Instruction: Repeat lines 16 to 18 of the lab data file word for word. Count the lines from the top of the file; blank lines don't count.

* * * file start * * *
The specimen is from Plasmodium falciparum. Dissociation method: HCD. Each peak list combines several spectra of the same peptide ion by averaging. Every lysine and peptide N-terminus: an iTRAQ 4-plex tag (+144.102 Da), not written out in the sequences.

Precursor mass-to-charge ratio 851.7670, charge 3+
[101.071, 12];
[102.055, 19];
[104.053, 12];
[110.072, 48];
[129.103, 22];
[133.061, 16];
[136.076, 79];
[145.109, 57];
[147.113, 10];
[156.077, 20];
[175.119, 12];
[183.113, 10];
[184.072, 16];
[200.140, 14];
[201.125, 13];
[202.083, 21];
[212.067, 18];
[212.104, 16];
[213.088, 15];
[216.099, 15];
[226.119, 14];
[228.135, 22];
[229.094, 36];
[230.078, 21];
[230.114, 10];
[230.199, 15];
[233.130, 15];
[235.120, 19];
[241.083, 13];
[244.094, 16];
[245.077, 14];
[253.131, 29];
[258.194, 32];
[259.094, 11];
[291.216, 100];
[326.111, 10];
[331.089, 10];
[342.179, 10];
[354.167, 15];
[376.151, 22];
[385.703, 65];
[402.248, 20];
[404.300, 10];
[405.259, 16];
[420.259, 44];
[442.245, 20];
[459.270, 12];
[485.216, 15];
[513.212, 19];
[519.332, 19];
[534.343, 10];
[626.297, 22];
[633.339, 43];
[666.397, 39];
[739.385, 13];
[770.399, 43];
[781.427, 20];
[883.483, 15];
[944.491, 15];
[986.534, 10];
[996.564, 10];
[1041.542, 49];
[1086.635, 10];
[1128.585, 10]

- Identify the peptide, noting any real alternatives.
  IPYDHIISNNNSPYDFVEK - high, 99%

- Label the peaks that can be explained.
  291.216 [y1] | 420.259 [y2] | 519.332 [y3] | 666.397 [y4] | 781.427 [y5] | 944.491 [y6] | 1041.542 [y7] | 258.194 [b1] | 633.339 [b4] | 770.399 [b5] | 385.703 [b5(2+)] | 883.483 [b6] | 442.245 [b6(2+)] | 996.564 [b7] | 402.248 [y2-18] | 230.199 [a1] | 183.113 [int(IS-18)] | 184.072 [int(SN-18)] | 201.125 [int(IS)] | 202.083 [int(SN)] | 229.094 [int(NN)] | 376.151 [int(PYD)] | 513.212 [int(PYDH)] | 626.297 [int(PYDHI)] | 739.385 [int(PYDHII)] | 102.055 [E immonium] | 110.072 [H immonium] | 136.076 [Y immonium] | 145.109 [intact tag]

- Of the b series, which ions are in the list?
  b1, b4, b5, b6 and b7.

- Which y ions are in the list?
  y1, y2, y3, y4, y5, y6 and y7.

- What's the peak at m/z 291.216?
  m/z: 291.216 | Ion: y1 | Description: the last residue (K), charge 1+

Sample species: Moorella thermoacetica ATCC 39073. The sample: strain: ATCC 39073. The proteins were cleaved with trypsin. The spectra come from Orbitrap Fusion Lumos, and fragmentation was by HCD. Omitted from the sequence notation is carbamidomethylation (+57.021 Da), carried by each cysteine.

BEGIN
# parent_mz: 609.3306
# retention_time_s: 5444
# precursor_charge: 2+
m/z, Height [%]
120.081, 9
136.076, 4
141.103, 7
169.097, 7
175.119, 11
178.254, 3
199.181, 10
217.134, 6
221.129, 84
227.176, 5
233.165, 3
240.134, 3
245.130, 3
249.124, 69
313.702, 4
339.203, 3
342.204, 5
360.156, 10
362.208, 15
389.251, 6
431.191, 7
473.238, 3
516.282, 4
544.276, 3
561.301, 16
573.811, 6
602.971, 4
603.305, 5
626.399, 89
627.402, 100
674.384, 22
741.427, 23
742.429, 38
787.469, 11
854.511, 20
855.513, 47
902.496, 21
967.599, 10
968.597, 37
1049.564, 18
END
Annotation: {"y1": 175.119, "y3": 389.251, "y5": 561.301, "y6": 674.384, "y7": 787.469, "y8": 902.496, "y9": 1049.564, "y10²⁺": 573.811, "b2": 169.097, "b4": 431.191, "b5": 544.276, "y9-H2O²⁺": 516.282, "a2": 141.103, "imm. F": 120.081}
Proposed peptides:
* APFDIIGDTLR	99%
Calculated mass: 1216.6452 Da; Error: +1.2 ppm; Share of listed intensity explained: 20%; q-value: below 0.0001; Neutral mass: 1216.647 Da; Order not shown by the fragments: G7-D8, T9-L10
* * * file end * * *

[200.140, 14];
[201.125, 13];
[202.083, 21];